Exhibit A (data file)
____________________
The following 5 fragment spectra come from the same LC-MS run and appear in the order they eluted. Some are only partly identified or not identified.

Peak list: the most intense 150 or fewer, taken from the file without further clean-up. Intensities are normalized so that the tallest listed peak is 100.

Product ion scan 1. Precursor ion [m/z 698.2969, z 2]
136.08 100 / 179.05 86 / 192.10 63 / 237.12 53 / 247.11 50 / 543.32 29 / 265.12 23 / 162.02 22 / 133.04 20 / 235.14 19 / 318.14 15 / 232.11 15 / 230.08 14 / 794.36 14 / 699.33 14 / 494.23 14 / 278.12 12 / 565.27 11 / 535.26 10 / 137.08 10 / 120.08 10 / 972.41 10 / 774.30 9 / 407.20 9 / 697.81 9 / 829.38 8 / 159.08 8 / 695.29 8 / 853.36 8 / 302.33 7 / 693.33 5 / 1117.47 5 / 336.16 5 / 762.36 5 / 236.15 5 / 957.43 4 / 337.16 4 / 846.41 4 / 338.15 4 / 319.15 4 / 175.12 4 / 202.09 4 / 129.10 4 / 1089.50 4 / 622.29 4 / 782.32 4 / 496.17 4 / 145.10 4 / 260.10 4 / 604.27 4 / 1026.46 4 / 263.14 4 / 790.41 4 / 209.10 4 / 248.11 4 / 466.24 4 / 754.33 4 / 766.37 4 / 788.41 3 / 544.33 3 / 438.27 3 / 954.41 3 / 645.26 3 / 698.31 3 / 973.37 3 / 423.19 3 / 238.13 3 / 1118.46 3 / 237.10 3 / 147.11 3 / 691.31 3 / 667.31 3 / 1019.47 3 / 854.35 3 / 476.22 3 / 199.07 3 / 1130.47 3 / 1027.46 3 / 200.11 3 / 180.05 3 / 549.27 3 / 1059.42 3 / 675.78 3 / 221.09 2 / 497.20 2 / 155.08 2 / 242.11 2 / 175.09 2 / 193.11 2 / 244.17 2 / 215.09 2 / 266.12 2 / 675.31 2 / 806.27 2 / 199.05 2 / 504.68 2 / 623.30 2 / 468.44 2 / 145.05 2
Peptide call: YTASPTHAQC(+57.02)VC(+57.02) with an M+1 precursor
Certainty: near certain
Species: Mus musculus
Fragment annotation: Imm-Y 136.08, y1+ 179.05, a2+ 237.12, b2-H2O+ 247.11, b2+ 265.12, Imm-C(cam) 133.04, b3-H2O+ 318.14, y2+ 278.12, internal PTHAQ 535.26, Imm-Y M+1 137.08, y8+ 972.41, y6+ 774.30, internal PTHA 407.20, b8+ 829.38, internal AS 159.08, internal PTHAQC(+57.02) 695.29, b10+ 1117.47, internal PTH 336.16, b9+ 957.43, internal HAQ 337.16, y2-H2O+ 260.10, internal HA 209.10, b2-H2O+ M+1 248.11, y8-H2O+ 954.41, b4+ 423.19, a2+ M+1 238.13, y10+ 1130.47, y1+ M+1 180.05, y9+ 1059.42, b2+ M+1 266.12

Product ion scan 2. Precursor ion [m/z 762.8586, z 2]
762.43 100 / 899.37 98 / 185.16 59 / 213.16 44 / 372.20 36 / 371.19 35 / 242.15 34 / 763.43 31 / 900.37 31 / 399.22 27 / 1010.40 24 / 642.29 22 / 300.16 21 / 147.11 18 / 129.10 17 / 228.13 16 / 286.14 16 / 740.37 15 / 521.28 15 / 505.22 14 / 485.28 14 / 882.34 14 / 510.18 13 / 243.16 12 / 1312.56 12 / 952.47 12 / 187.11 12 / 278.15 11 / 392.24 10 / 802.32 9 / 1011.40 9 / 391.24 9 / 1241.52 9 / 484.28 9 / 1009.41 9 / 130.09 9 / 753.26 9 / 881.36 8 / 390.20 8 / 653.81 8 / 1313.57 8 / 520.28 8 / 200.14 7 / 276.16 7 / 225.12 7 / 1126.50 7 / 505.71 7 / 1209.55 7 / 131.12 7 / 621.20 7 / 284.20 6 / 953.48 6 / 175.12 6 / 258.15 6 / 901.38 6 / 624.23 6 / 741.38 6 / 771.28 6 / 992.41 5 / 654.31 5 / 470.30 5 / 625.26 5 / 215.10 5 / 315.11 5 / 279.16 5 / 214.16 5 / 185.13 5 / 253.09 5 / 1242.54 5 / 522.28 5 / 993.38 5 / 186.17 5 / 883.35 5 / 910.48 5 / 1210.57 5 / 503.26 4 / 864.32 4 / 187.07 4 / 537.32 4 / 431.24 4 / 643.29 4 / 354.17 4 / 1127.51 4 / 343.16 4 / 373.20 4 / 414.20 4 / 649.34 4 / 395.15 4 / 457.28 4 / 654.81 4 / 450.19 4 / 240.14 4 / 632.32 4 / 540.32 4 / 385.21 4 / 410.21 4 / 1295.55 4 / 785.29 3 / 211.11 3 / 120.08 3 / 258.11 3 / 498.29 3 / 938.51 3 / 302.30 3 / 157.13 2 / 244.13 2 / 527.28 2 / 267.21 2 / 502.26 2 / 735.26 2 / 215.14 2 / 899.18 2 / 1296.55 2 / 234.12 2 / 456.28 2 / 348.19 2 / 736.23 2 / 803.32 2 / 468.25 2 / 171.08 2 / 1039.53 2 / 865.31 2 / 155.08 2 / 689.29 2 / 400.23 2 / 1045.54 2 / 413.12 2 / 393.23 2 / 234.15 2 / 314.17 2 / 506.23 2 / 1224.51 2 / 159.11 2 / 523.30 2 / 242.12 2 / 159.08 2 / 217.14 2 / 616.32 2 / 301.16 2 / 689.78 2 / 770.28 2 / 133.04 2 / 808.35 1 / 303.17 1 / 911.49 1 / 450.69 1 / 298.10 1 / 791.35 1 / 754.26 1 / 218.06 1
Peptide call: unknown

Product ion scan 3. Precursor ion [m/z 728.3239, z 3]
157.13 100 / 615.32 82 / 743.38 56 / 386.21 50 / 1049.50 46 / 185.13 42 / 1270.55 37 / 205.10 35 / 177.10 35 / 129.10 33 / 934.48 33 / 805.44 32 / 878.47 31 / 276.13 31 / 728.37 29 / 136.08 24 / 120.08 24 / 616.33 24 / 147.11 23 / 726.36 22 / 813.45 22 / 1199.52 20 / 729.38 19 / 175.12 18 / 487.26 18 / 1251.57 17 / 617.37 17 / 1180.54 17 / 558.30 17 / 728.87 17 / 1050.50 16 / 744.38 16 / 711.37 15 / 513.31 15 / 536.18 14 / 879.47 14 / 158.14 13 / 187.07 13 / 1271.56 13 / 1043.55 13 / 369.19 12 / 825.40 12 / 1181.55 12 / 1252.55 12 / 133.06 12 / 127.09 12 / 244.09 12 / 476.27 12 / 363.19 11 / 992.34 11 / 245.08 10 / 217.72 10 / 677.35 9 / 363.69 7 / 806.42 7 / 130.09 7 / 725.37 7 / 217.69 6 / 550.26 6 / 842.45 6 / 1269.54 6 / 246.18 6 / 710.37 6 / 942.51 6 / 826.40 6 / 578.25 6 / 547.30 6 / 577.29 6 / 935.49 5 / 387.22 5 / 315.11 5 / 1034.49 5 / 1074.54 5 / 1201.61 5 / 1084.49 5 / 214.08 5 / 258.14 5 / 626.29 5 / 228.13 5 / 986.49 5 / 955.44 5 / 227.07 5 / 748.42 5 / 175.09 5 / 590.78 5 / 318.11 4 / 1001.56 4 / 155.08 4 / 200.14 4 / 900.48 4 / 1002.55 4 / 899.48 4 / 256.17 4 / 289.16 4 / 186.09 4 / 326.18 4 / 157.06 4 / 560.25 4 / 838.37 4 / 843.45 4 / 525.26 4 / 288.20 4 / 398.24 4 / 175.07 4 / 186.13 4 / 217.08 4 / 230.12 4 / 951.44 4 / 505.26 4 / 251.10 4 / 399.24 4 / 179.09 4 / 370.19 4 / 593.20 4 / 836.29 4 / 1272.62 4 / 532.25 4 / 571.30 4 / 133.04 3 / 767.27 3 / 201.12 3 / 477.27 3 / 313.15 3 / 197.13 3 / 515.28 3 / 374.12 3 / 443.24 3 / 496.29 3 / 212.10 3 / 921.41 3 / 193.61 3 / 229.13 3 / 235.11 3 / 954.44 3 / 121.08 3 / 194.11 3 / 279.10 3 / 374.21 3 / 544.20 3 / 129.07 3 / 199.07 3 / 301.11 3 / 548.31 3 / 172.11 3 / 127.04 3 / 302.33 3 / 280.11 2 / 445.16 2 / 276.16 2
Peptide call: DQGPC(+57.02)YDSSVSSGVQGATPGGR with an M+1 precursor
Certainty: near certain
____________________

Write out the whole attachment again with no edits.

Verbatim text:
The following 5 fragment spectra come from the same LC-MS run and appear in the order they eluted. Some are only partly identified or not identified.

Peak list: the most intense 150 or fewer, taken from the file without further clean-up. Intensities are normalized so that the tallest listed peak is 100.

Product ion scan 1. Precursor ion [m/z 698.2969, z 2]
136.08 100 / 179.05 86 / 192.10 63 / 237.12 53 / 247.11 50 / 543.32 29 / 265.12 23 / 162.02 22 / 133.04 20 / 235.14 19 / 318.14 15 / 232.11 15 / 230.08 14 / 794.36 14 / 699.33 14 / 494.23 14 / 278.12 12 / 565.27 11 / 535.26 10 / 137.08 10 / 120.08 10 / 972.41 10 / 774.30 9 / 407.20 9 / 697.81 9 / 829.38 8 / 159.08 8 / 695.29 8 / 853.36 8 / 302.33 7 / 693.33 5 / 1117.47 5 / 336.16 5 / 762.36 5 / 236.15 5 / 957.43 4 / 337.16 4 / 846.41 4 / 338.15 4 / 319.15 4 / 175.12 4 / 202.09 4 / 129.10 4 / 1089.50 4 / 622.29 4 / 782.32 4 / 496.17 4 / 145.10 4 / 260.10 4 / 604.27 4 / 1026.46 4 / 263.14 4 / 790.41 4 / 209.10 4 / 248.11 4 / 466.24 4 / 754.33 4 / 766.37 4 / 788.41 3 / 544.33 3 / 438.27 3 / 954.41 3 / 645.26 3 / 698.31 3 / 973.37 3 / 423.19 3 / 238.13 3 / 1118.46 3 / 237.10 3 / 147.11 3 / 691.31 3 / 667.31 3 / 1019.47 3 / 854.35 3 / 476.22 3 / 199.07 3 / 1130.47 3 / 1027.46 3 / 200.11 3 / 180.05 3 / 549.27 3 / 1059.42 3 / 675.78 3 / 221.09 2 / 497.20 2 / 155.08 2 / 242.11 2 / 175.09 2 / 193.11 2 / 244.17 2 / 215.09 2 / 266.12 2 / 675.31 2 / 806.27 2 / 199.05 2 / 504.68 2 / 623.30 2 / 468.44 2 / 145.05 2
Peptide call: YTASPTHAQC(+57.02)VC(+57.02) with an M+1 precursor
Certainty: near certain
Species: Mus musculus
Fragment annotation: Imm-Y 136.08, y1+ 179.05, a2+ 237.12, b2-H2O+ 247.11, b2+ 265.12, Imm-C(cam) 133.04, b3-H2O+ 318.14, y2+ 278.12, internal PTHAQ 535.26, Imm-Y M+1 137.08, y8+ 972.41, y6+ 774.30, internal PTHA 407.20, b8+ 829.38, internal AS 159.08, internal PTHAQC(+57.02) 695.29, b10+ 1117.47, internal PTH 336.16, b9+ 957.43, internal HAQ 337.16, y2-H2O+ 260.10, internal HA 209.10, b2-H2O+ M+1 248.11, y8-H2O+ 954.41, b4+ 423.19, a2+ M+1 238.13, y10+ 1130.47, y1+ M+1 180.05, y9+ 1059.42, b2+ M+1 266.12

Product ion scan 2. Precursor ion [m/z 762.8586, z 2]
762.43 100 / 899.37 98 / 185.16 59 / 213.16 44 / 372.20 36 / 371.19 35 / 242.15 34 / 763.43 31 / 900.37 31 / 399.22 27 / 1010.40 24 / 642.29 22 / 300.16 21 / 147.11 18 / 129.10 17 / 228.13 16 / 286.14 16 / 740.37 15 / 521.28 15 / 505.22 14 / 485.28 14 / 882.34 14 / 510.18 13 / 243.16 12 / 1312.56 12 / 952.47 12 / 187.11 12 / 278.15 11 / 392.24 10 / 802.32 9 / 1011.40 9 / 391.24 9 / 1241.52 9 / 484.28 9 / 1009.41 9 / 130.09 9 / 753.26 9 / 881.36 8 / 390.20 8 / 653.81 8 / 1313.57 8 / 520.28 8 / 200.14 7 / 276.16 7 / 225.12 7 / 1126.50 7 / 505.71 7 / 1209.55 7 / 131.12 7 / 621.20 7 / 284.20 6 / 953.48 6 / 175.12 6 / 258.15 6 / 901.38 6 / 624.23 6 / 741.38 6 / 771.28 6 / 992.41 5 / 654.31 5 / 470.30 5 / 625.26 5 / 215.10 5 / 315.11 5 / 279.16 5 / 214.16 5 / 185.13 5 / 253.09 5 / 1242.54 5 / 522.28 5 / 993.38 5 / 186.17 5 / 883.35 5 / 910.48 5 / 1210.57 5 / 503.26 4 / 864.32 4 / 187.07 4 / 537.32 4 / 431.24 4 / 643.29 4 / 354.17 4 / 1127.51 4 / 343.16 4 / 373.20 4 / 414.20 4 / 649.34 4 / 395.15 4 / 457.28 4 / 654.81 4 / 450.19 4 / 240.14 4 / 632.32 4 / 540.32 4 / 385.21 4 / 410.21 4 / 1295.55 4 / 785.29 3 / 211.11 3 / 120.08 3 / 258.11 3 / 498.29 3 / 938.51 3 / 302.30 3 / 157.13 2 / 244.13 2 / 527.28 2 / 267.21 2 / 502.26 2 / 735.26 2 / 215.14 2 / 899.18 2 / 1296.55 2 / 234.12 2 / 456.28 2 / 348.19 2 / 736.23 2 / 803.32 2 / 468.25 2 / 171.08 2 / 1039.53 2 / 865.31 2 / 155.08 2 / 689.29 2 / 400.23 2 / 1045.54 2 / 413.12 2 / 393.23 2 / 234.15 2 / 314.17 2 / 506.23 2 / 1224.51 2 / 159.11 2 / 523.30 2 / 242.12 2 / 159.08 2 / 217.14 2 / 616.32 2 / 301.16 2 / 689.78 2 / 770.28 2 / 133.04 2 / 808.35 1 / 303.17 1 / 911.49 1 / 450.69 1 / 298.10 1 / 791.35 1 / 754.26 1 / 218.06 1
Peptide call: unknown

Product ion scan 3. Precursor ion [m/z 728.3239, z 3]
157.13 100 / 615.32 82 / 743.38 56 / 386.21 50 / 1049.50 46 / 185.13 42 / 1270.55 37 / 205.10 35 / 177.10 35 / 129.10 33 / 934.48 33 / 805.44 32 / 878.47 31 / 276.13 31 / 728.37 29 / 136.08 24 / 120.08 24 / 616.33 24 / 147.11 23 / 726.36 22 / 813.45 22 / 1199.52 20 / 729.38 19 / 175.12 18 / 487.26 18 / 1251.57 17 / 617.37 17 / 1180.54 17 / 558.30 17 / 728.87 17 / 1050.50 16 / 744.38 16 / 711.37 15 / 513.31 15 / 536.18 14 / 879.47 14 / 158.14 13 / 187.07 13 / 1271.56 13 / 1043.55 13 / 369.19 12 / 825.40 12 / 1181.55 12 / 1252.55 12 / 133.06 12 / 127.09 12 / 244.09 12 / 476.27 12 / 363.19 11 / 992.34 11 / 245.08 10 / 217.72 10 / 677.35 9 / 363.69 7 / 806.42 7 / 130.09 7 / 725.37 7 / 217.69 6 / 550.26 6 / 842.45 6 / 1269.54 6 / 246.18 6 / 710.37 6 / 942.51 6 / 826.40 6 / 578.25 6 / 547.30 6 / 577.29 6 / 935.49 5 / 387.22 5 / 315.11 5 / 1034.49 5 / 1074.54 5 / 1201.61 5 / 1084.49 5 / 214.08 5 / 258.14 5 / 626.29 5 / 228.13 5 / 986.49 5 / 955.44 5 / 227.07 5 / 748.42 5 / 175.09 5 / 590.78 5 / 318.11 4 / 1001.56 4 / 155.08 4 / 200.14 4 / 900.48 4 / 1002.55 4 / 899.48 4 / 256.17 4 / 289.16 4 / 186.09 4 / 326.18 4 / 157.06 4 / 560.25 4 / 838.37 4 / 843.45 4 / 525.26 4 / 288.20 4 / 398.24 4 / 175.07 4 / 186.13 4 / 217.08 4 / 230.12 4 / 951.44 4 / 505.26 4 / 251.10 4 / 399.24 4 / 179.09 4 / 370.19 4 / 593.20 4 / 836.29 4 / 1272.62 4 / 532.25 4 / 571.30 4 / 133.04 3 / 767.27 3 / 201.12 3 / 477.27 3 / 313.15 3 / 197.13 3 / 515.28 3 / 374.12 3 / 443.24 3 / 496.29 3 / 212.10 3 / 921.41 3 / 193.61 3 / 229.13 3 / 235.11 3 / 954.44 3 / 121.08 3 / 194.11 3 / 279.10 3 / 374.21 3 / 544.20 3 / 129.07 3 / 199.07 3 / 301.11 3 / 548.31 3 / 172.11 3 / 127.04 3 / 302.33 3 / 280.11 2 / 445.16 2 / 276.16 2
Peptide call: DQGPC(+57.02)YDSSVSSGVQGATPGGR with an M+1 precursor
Certainty: near certain